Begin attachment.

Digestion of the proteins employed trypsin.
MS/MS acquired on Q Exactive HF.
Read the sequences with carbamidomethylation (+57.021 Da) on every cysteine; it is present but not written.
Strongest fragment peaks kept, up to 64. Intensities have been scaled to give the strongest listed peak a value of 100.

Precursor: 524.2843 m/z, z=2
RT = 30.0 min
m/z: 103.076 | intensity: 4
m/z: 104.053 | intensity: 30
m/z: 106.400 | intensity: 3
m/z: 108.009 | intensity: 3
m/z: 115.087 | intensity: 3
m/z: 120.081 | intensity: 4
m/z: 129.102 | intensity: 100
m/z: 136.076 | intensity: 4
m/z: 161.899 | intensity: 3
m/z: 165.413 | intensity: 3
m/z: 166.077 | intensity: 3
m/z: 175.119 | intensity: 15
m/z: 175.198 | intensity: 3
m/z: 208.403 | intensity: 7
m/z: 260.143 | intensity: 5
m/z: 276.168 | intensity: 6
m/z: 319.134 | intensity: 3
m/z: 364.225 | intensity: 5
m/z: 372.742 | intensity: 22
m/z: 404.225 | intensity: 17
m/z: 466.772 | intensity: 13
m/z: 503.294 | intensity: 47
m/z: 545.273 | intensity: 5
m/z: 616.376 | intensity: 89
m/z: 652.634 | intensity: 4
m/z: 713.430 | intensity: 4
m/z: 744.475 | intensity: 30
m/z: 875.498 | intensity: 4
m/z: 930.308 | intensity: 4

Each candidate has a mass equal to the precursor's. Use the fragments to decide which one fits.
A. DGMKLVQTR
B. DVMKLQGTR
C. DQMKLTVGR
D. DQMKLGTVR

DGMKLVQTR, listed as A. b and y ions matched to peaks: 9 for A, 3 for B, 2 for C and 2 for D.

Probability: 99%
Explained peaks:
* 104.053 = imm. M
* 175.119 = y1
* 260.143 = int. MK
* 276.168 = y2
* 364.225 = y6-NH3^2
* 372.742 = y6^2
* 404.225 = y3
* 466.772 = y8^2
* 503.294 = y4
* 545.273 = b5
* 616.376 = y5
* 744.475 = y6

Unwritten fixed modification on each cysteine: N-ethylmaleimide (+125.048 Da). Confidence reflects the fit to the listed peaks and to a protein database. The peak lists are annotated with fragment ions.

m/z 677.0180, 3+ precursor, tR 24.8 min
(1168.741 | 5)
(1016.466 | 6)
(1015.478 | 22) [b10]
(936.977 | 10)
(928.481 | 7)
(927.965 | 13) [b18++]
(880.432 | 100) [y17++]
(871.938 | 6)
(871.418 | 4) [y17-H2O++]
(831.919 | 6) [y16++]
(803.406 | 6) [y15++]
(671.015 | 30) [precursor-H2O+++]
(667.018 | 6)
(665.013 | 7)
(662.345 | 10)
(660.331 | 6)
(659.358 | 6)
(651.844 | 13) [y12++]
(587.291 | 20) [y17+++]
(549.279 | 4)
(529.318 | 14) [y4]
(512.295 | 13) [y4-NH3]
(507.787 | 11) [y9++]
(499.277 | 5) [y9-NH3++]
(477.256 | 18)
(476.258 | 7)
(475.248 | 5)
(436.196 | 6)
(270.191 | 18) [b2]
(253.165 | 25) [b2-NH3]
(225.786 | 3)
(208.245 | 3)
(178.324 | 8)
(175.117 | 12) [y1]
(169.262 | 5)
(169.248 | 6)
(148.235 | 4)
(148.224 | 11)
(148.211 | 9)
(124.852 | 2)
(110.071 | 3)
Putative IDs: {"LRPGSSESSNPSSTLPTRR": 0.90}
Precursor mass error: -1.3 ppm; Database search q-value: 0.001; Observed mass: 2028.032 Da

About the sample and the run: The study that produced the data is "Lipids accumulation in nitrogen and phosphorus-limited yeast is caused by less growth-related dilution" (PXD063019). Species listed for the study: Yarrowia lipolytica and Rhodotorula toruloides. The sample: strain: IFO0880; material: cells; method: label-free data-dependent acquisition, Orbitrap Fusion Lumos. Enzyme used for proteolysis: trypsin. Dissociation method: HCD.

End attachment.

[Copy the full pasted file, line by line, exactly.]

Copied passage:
Digestion of the proteins employed trypsin.
MS/MS acquired on Q Exactive HF.
Read the sequences with carbamidomethylation (+57.021 Da) on every cysteine; it is present but not written.
Strongest fragment peaks kept, up to 64. Intensities have been scaled to give the strongest listed peak a value of 100.

Precursor: 524.2843 m/z, z=2
RT = 30.0 min
m/z: 103.076 | intensity: 4
m/z: 104.053 | intensity: 30
m/z: 106.400 | intensity: 3
m/z: 108.009 | intensity: 3
m/z: 115.087 | intensity: 3
m/z: 120.081 | intensity: 4
m/z: 129.102 | intensity: 100
m/z: 136.076 | intensity: 4
m/z: 161.899 | intensity: 3
m/z: 165.413 | intensity: 3
m/z: 166.077 | intensity: 3
m/z: 175.119 | intensity: 15
m/z: 175.198 | intensity: 3
m/z: 208.403 | intensity: 7
m/z: 260.143 | intensity: 5
m/z: 276.168 | intensity: 6
m/z: 319.134 | intensity: 3
m/z: 364.225 | intensity: 5
m/z: 372.742 | intensity: 22
m/z: 404.225 | intensity: 17
m/z: 466.772 | intensity: 13
m/z: 503.294 | intensity: 47
m/z: 545.273 | intensity: 5
m/z: 616.376 | intensity: 89
m/z: 652.634 | intensity: 4
m/z: 713.430 | intensity: 4
m/z: 744.475 | intensity: 30
m/z: 875.498 | intensity: 4
m/z: 930.308 | intensity: 4

Each candidate has a mass equal to the precursor's. Use the fragments to decide which one fits.
A. DGMKLVQTR
B. DVMKLQGTR
C. DQMKLTVGR
D. DQMKLGTVR

DGMKLVQTR, listed as A. b and y ions matched to peaks: 9 for A, 3 for B, 2 for C and 2 for D.

Probability: 99%
Explained peaks:
* 104.053 = imm. M
* 175.119 = y1
* 260.143 = int. MK
* 276.168 = y2
* 364.225 = y6-NH3^2
* 372.742 = y6^2
* 404.225 = y3
* 466.772 = y8^2
* 503.294 = y4
* 545.273 = b5
* 616.376 = y5
* 744.475 = y6

Unwritten fixed modification on each cysteine: N-ethylmaleimide (+125.048 Da). Confidence reflects the fit to the listed peaks and to a protein database. The peak lists are annotated with fragment ions.

m/z 677.0180, 3+ precursor, tR 24.8 min
(1168.741 | 5)
(1016.466 | 6)
(1015.478 | 22) [b10]
(936.977 | 10)
(928.481 | 7)
(927.965 | 13) [b18++]
(880.432 | 100) [y17++]
(871.938 | 6)
(871.418 | 4) [y17-H2O++]
(831.919 | 6) [y16++]
(803.406 | 6) [y15++]
(671.015 | 30) [precursor-H2O+++]
(667.018 | 6)
(665.013 | 7)
(662.345 | 10)
(660.331 | 6)
(659.358 | 6)
(651.844 | 13) [y12++]
(587.291 | 20) [y17+++]
(549.279 | 4)
(529.318 | 14) [y4]
(512.295 | 13) [y4-NH3]
(507.787 | 11) [y9++]
(499.277 | 5) [y9-NH3++]
(477.256 | 18)
(476.258 | 7)
(475.248 | 5)
(436.196 | 6)
(270.191 | 18) [b2]
(253.165 | 25) [b2-NH3]
(225.786 | 3)
(208.245 | 3)
(178.324 | 8)
(175.117 | 12) [y1]
(169.262 | 5)
(169.248 | 6)
(148.235 | 4)
(148.224 | 11)
(148.211 | 9)
(124.852 | 2)
(110.071 | 3)
Putative IDs: {"LRPGSSESSNPSSTLPTRR": 0.90}
Precursor mass error: -1.3 ppm; Database search q-value: 0.001; Observed mass: 2028.032 Da

About the sample and the run: The study that produced the data is "Lipids accumulation in nitrogen and phosphorus-limited yeast is caused by less growth-related dilution" (PXD063019). Species listed for the study: Yarrowia lipolytica and Rhodotorula toruloides. The sample: strain: IFO0880; material: cells; method: label-free data-dependent acquisition, Orbitrap Fusion Lumos. Enzyme used for proteolysis: trypsin. Dissociation method: HCD.